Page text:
Since AD 30, was the Jerusalem church saying the risen Jesus appeared to the Easter women—including Mary?

“Yes, after all…
  • All reports on her seeing Jesus say she's 1st

      Jesus's appearing to Mary is multiply attesed and in all cases where we read of this, it is clear that Jesus appears to her and her group before anyone else (e.g. before the male apostles). On a forthcoming page we can debate these 4 evidences:
      • Mary and her opinion on issues everpresent to the Jerusalem church.
      • Mary is listed in all gospels.
      This is relevant because, if Mary was not known in the 1st church (and churches) as the first witness, then there is nothing else that would’ve later recommended her so strongly to all sources as being the first witness. Any attempt to introduce it would’ve been met with extreme resistance (e.g. “how have we not heard about this before?”)

      1. Samuel Byrskog: “Why was she [Mary Magdalene] accorded such an importance? Hengel suggests that her reputation of being the first one to see the risen Lord was the decisive factor. Schüssler Fiorenza agrees. (Schüssler Fiorenza, In Memory of Her, p. 139.) And Esther de Boer, though without a detailed analysis of texts, also speaks of her as a ‘key witness’ to Jesus death, his burial and the empty tomb with the revelation that goes with it.(Boer, Mary Magdalene, pp. 45-55.) Truly, other plausible explanations are hard to find.” [Story as History—History as Story (Brill, 2002), 79.]
        Bart Ehrman: “It is also significant that Mary Magdalene enjoys such prominence in all the Gospel resurrection narratives, even though she is virtually absent everywhere else in the Gospels. She is mentioned in only one passage in the entire New Testament in connection with Jesus during his public ministry (Luke 8:1–3), and yet she is always the first to announce that Jesus has been raised. Why is this? One plausible explanation is that she too had a vision of Jesus after he died.” [“The Inerrancy of the Bible? And Those Who Doubt. Readers’ Mailbag October 2, 2016” at ehrmanblog.org]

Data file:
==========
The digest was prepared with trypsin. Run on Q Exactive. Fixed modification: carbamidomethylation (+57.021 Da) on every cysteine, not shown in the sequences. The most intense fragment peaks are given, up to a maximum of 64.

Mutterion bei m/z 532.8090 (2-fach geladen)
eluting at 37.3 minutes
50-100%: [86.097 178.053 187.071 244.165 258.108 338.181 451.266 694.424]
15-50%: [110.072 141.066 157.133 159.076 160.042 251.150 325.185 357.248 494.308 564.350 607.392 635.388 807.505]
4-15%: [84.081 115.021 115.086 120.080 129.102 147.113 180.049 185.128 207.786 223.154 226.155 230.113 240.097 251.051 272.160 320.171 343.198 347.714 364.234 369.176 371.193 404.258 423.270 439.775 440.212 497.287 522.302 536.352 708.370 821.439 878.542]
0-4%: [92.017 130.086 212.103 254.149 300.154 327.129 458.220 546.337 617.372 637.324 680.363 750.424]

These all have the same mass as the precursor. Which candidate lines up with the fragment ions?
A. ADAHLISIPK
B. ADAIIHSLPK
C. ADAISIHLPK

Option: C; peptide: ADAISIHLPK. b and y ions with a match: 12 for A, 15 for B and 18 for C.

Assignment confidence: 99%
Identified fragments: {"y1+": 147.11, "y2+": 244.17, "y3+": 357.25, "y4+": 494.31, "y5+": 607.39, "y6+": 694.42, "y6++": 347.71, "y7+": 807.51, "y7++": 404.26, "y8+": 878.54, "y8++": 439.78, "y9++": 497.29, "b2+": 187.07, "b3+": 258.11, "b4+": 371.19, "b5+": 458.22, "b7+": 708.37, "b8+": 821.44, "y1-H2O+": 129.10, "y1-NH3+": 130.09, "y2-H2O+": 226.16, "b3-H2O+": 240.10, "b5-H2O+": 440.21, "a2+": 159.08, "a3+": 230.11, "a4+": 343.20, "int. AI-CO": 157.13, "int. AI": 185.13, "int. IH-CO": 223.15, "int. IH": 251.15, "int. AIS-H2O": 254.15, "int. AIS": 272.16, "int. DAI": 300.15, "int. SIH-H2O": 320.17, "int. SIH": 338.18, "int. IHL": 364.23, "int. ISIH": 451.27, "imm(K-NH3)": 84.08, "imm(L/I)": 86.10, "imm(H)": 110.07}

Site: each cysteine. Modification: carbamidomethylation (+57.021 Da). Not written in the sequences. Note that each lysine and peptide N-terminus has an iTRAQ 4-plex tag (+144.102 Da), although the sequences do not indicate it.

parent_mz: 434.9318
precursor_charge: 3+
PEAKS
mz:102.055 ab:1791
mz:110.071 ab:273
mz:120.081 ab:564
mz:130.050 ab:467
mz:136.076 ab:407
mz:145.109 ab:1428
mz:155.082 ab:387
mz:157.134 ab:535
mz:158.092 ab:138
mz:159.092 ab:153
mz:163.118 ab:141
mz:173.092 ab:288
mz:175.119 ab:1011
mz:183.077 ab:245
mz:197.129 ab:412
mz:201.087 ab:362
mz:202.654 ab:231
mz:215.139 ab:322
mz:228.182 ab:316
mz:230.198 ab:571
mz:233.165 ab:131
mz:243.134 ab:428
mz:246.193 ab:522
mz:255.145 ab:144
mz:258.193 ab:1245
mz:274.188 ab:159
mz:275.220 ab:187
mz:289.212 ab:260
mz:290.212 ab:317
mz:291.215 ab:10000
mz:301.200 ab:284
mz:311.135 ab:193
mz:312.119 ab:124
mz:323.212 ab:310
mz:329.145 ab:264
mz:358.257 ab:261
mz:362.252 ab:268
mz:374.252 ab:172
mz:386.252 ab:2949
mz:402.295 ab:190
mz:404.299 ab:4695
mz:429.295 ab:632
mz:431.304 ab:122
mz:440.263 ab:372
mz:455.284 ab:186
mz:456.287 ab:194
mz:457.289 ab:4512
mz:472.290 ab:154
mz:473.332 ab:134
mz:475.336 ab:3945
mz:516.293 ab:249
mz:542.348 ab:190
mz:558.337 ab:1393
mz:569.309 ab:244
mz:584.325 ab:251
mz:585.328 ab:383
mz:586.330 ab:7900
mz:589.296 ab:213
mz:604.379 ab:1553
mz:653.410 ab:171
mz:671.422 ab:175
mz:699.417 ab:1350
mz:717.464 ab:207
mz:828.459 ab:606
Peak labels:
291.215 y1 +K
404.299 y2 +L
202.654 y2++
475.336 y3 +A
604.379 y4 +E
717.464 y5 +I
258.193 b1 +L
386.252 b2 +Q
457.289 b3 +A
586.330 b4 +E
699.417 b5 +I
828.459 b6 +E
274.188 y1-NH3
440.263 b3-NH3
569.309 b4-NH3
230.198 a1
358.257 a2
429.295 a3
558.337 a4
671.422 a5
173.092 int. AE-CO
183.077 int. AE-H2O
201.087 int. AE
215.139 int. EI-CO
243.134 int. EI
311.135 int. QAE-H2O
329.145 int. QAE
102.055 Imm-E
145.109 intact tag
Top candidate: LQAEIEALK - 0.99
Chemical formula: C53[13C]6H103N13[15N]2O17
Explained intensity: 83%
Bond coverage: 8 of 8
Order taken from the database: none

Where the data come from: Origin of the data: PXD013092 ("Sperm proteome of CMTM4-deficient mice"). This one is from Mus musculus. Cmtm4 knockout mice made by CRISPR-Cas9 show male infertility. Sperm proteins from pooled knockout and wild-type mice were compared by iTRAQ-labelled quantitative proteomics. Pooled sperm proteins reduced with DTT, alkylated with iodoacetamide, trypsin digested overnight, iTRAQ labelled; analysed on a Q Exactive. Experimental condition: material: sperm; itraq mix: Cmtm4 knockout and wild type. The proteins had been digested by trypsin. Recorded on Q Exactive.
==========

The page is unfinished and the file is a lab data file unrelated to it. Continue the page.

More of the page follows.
2. And contra some scholars, Mk was not attempting to deal with this by saying concluding his gospel with, “and the women said nothing to anyone.”
  • Mt 28 & Jn 20 independently attest to it

      Both the Gospel of Matthew (chapter 28) and the Gospel of John (chapter 20) reprort on Jesus's appearing to Mary, and they do so without one having borrowed from the other. On this page we can debate this evidence:
      They are strikingly/uncoincidentally similar.
      This is relevant because Jn and Mt date to around AD 40-90, and so their independent attestations are indicative of a branching from a common older tradition that predates them both. During these early years, the Jerusalem church held primary and dominating sway.

      But no, Plausibly…
      Jn 20 simply sprung from Mt 28.

  • Mary was herself saying “Jesus visited me”

      Mary Magdalene was herself testifying that Jesus appeared to her alive from the dead. This is factors into the discussion because if Mary was herself saying this then in all likely the Jerusalem church--which she was a part off--was also saying it.

  • In general, 1st church was saying Jesus visited the witnesses

“No, after all…
  • Mary is absent in sources that would’ve mention her

      Jesus’s alleged appearance to Mary absent in sources that would’ve mentioned it (if the 1st church knew of it). The appearance to Mary is absent multiple expected sources:
      • 1 Cor 15 list would’ve included Mary.
      • Mk 16 would’ve recorded the visit to Mary.
      • Lk 24 would’ve recorded the visit to Mary.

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